Child Abandonment in Arizona

Child Abandonment in Arizona

Child abandonment, often associated with extreme scenarios, involves a parent neglecting support and regular contact. Typical situations include prolonged separation without contact or a parent relocating without communication. Legally, abandonment signifies minimal efforts by a parent to support and connect with the child, with six months of neglect establishing prima facie evidence.

In Arizona, financial support is obligatory, impacting abandonment assessments. Regular contact, even for distant or incarcerated parents, requires effort through visits, calls, letters, and gifts. Intent is irrelevant; the focus is on the parent’s actions rather than intentions.

Child Abandonment and Child Neglect are Criminal Offenses

Neglect of a child and child abandonment usually go hand in hand. The definition comprises of the failure of providing clothing, food, a place to live or medical care. It will also comprise of allowing children to be around noxious, volatile substances or the manufacturing of drugs.  Children that get exposed to illegal drugs, and physically and/or sexually abused children are also thought of as neglected. Children born with illegal drugs in their system satisfy the meaning of a neglected and abused child.

Parents that neglect or abandon their children might subjected to criminal prosecution.  The minimal charge under is going to be for a class one misdemeanor.  The potential penalties when convicted are: up to six months in prison, three years’ probation and a $2,500 fine.

If deemed necessary by the District Attorney’s Office, prosecution can occur under A.R.S. § 13-2623, a felony statute. A parent may face charges for “carelessly” abandoning or neglecting their child, resulting in a class 4 felony conviction and a minimum prison term of 1 year. In cases of “senseless” abandonment or neglect, the parent may be prosecuted for a class 3 felony, carrying a minimum prison term of 2 years. If the jury determines that the parent “deliberately” abandoned or neglected the child, the penalty escalates to a class 2 felony, with a minimum prison term of 4 years.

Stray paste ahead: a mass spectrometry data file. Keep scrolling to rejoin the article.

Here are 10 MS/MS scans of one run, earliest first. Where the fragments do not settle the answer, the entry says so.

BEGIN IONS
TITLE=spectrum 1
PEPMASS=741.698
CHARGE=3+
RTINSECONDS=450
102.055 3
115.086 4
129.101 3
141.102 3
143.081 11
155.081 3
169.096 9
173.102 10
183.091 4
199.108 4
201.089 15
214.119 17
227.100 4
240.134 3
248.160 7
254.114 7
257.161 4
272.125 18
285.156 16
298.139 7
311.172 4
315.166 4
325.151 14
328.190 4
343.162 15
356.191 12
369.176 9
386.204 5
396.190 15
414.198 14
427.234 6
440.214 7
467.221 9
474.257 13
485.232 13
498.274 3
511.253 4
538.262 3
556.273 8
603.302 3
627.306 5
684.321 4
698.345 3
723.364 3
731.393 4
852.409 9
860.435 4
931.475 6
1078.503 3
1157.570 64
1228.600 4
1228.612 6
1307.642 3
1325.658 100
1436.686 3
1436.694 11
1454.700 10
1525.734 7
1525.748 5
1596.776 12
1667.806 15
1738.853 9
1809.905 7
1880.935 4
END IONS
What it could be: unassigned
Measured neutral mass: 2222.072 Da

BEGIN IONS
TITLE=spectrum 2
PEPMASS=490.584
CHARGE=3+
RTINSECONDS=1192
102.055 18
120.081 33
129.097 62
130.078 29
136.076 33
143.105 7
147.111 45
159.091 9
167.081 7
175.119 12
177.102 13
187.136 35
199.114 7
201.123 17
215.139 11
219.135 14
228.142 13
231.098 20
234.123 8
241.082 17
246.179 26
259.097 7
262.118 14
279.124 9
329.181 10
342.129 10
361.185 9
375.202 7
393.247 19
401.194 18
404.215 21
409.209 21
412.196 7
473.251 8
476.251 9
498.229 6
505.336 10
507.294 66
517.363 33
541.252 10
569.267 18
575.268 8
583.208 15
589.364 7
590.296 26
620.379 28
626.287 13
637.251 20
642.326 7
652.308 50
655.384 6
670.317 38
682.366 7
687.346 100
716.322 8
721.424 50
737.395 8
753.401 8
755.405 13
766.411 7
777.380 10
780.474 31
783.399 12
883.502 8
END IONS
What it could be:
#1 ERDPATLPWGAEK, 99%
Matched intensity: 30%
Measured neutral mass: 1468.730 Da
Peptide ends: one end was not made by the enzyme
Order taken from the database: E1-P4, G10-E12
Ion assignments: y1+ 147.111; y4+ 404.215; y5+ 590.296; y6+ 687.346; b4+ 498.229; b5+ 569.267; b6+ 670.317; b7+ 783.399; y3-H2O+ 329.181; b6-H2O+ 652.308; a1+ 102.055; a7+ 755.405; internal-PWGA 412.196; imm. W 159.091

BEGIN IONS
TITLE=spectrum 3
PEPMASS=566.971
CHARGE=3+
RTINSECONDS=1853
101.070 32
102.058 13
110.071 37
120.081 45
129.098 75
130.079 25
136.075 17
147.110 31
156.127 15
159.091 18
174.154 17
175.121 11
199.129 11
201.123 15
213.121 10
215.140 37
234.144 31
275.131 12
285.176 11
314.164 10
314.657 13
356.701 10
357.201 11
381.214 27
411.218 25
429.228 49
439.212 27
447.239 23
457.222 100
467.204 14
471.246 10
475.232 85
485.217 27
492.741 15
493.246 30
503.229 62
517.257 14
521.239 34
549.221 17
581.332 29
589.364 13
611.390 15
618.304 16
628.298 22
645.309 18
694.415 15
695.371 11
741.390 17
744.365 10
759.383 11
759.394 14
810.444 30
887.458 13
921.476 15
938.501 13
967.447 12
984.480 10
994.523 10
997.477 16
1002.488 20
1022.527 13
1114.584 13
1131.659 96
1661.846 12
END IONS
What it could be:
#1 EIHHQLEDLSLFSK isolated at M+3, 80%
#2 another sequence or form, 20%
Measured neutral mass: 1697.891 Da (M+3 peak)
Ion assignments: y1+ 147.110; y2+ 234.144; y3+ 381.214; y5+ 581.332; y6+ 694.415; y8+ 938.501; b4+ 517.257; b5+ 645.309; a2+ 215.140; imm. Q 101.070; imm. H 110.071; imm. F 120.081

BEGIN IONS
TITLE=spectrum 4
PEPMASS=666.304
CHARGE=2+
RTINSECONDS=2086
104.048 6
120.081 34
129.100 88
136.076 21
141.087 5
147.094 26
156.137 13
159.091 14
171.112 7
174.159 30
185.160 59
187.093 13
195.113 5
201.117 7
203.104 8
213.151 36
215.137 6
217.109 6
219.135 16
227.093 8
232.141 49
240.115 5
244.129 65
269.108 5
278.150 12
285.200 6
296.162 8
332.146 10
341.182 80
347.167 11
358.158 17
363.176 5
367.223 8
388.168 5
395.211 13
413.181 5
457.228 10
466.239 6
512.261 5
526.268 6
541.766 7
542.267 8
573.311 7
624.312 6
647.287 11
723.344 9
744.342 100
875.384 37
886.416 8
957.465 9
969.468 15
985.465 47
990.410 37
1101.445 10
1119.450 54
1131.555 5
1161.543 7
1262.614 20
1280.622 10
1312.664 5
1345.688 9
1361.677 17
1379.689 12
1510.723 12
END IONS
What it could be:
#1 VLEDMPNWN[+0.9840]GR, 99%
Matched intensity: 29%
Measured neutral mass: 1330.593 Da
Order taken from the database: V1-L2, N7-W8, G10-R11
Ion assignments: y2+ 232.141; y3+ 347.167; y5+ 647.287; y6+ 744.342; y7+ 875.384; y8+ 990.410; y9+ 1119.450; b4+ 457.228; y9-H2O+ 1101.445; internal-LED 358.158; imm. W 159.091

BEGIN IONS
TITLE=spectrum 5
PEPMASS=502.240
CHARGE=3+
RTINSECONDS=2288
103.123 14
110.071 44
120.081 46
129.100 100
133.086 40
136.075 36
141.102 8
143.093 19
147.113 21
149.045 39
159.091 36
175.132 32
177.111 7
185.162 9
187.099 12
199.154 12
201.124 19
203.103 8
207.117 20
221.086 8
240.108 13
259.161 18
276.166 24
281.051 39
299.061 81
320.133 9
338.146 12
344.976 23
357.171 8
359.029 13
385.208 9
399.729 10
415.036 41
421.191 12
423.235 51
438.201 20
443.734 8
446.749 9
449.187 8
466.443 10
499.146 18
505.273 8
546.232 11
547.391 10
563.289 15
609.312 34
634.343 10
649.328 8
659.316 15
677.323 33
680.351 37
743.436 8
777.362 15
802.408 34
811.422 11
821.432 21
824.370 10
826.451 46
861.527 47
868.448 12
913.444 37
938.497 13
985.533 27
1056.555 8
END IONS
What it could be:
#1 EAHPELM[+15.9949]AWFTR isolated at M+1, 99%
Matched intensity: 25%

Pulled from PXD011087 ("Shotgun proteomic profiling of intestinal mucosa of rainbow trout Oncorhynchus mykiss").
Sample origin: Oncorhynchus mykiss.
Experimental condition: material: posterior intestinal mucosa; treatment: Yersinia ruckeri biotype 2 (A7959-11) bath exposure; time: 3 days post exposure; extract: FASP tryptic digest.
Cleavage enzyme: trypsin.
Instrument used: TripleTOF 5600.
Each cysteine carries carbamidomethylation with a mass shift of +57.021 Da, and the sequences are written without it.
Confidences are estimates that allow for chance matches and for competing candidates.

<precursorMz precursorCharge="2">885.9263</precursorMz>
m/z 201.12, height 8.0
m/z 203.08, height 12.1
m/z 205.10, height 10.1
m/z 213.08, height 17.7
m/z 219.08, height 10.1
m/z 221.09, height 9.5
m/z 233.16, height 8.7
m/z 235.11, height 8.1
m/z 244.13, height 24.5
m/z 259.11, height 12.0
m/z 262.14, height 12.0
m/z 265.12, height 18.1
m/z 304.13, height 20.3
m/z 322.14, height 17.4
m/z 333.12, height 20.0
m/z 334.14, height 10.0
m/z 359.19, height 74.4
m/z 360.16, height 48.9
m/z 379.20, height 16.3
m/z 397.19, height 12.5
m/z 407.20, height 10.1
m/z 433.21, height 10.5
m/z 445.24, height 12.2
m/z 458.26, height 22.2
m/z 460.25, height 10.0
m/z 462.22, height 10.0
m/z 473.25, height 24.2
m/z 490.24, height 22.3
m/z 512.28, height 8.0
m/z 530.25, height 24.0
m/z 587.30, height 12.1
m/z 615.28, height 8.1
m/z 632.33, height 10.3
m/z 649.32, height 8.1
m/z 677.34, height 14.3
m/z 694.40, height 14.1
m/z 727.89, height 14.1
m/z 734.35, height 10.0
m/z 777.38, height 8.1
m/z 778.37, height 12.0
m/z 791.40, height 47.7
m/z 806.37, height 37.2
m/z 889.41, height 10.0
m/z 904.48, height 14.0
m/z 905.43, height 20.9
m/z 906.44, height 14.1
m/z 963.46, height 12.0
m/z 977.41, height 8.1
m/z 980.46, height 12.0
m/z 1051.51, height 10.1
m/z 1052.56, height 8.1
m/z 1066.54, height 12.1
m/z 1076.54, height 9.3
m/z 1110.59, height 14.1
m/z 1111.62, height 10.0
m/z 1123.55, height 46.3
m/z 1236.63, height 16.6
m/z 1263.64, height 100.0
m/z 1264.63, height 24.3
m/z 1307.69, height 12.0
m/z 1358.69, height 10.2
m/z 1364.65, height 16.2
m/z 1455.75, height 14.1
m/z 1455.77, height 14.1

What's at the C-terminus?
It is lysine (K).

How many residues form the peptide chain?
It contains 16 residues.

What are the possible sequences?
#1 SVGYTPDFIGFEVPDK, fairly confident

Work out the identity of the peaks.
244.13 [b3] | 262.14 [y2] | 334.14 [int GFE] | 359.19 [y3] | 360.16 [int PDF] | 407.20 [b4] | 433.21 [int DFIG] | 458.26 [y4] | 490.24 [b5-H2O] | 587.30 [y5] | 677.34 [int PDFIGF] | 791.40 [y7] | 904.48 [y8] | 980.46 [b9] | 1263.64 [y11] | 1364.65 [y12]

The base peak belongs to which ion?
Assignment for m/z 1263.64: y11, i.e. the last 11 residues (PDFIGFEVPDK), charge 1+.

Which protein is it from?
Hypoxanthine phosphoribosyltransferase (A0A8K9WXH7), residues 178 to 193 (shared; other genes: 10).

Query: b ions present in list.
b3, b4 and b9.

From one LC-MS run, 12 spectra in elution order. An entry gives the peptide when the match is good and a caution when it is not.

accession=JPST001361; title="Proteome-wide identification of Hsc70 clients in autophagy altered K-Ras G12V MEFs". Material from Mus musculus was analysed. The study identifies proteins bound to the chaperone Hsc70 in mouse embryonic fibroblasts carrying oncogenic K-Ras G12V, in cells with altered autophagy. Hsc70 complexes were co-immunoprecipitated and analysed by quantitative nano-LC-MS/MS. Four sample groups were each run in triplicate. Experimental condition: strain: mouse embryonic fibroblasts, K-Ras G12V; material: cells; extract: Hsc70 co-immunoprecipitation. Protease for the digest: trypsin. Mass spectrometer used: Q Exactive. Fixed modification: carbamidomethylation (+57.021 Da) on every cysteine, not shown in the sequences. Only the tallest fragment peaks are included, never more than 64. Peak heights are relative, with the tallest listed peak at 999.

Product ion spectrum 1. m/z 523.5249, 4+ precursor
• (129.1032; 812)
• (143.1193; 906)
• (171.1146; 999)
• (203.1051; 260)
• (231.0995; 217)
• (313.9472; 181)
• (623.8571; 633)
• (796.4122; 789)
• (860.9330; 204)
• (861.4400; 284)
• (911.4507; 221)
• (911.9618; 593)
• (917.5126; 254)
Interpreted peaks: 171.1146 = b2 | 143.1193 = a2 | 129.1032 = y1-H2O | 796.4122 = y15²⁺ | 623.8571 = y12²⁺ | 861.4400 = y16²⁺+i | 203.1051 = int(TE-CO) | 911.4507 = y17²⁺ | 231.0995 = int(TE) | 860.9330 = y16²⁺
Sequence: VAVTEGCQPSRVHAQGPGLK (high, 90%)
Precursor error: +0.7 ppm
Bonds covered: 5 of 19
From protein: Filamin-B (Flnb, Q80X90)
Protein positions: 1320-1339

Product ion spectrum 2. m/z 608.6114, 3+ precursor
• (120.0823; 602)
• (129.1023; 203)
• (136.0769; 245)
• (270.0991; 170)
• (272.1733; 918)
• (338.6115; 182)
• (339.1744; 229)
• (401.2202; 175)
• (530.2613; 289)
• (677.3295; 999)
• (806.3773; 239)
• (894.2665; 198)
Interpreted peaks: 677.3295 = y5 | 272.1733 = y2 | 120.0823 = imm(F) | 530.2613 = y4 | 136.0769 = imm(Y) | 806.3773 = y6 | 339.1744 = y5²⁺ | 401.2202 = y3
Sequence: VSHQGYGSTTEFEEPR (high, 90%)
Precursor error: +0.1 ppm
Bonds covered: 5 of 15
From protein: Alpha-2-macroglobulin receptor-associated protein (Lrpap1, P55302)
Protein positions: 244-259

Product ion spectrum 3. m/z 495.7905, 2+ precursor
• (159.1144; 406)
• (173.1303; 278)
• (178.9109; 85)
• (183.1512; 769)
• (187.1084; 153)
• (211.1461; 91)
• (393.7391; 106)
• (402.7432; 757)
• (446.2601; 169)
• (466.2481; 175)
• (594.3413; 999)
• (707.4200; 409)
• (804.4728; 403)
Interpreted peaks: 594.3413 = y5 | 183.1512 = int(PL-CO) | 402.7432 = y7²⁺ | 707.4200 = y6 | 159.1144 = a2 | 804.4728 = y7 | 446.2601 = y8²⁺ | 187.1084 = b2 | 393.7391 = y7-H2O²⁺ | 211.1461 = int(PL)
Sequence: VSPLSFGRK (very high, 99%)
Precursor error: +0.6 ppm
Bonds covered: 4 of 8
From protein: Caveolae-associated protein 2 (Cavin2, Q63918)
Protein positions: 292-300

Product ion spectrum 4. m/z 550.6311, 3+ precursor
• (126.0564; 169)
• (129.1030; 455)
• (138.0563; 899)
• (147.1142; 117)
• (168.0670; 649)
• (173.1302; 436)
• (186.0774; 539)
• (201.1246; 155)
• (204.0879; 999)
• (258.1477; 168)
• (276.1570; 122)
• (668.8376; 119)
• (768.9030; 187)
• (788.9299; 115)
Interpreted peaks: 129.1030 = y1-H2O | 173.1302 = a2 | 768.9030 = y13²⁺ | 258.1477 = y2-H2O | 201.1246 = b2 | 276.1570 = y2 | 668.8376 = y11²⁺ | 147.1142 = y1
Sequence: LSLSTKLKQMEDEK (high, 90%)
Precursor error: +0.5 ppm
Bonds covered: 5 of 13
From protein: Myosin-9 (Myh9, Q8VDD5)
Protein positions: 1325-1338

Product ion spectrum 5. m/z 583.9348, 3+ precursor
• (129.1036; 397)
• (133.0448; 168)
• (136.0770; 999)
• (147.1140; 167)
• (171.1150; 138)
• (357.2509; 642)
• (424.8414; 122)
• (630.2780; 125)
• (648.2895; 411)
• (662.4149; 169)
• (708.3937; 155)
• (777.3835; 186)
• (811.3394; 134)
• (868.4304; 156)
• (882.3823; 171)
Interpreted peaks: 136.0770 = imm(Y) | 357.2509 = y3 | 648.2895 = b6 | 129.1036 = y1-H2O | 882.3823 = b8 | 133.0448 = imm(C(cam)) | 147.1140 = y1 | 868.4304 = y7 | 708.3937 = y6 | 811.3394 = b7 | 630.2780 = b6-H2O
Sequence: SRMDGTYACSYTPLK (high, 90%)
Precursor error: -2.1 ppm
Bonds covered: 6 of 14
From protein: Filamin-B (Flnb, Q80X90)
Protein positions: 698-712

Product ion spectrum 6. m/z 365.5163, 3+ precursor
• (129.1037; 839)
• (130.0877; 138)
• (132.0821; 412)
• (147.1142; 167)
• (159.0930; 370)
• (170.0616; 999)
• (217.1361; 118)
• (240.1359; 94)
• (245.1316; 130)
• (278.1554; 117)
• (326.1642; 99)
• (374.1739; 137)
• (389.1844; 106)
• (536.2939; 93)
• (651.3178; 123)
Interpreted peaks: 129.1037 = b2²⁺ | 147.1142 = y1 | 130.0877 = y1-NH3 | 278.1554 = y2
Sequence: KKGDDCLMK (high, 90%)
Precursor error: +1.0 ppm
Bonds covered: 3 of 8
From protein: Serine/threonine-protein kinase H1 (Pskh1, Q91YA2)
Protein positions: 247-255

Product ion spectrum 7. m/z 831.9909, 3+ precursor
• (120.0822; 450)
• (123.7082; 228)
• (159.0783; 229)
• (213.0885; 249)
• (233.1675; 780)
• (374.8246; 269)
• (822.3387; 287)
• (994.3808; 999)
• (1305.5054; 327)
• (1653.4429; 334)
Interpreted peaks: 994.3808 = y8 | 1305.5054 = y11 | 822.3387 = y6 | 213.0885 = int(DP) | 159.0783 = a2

Child Abandonment and/or Neglect Could Result in the Dissolution of Parental Rights

When the Arizona Department of Economic Security, through CPS, identifies a parent’s abandonment or severe neglect of a child, the agency is mandated to take measures to terminate parental rights. CPS seeks family rehabilitation in cases where possible, offering services and visitation to parents struggling with issues like substance abuse. However, if reunification is unfeasible, the state may pursue a severance action. In such cases, the parent is entitled to legal representation, and the court requires clear and convincing evidence to support severance. If parental rights are terminated, the parent has the right to appeal, allowing the court to weigh the parent’s rights and actions against the child’s best interests.


  1. Family and children child abuse & neglect child abandonment. (n.d.). Retrieved May 04, 2021, from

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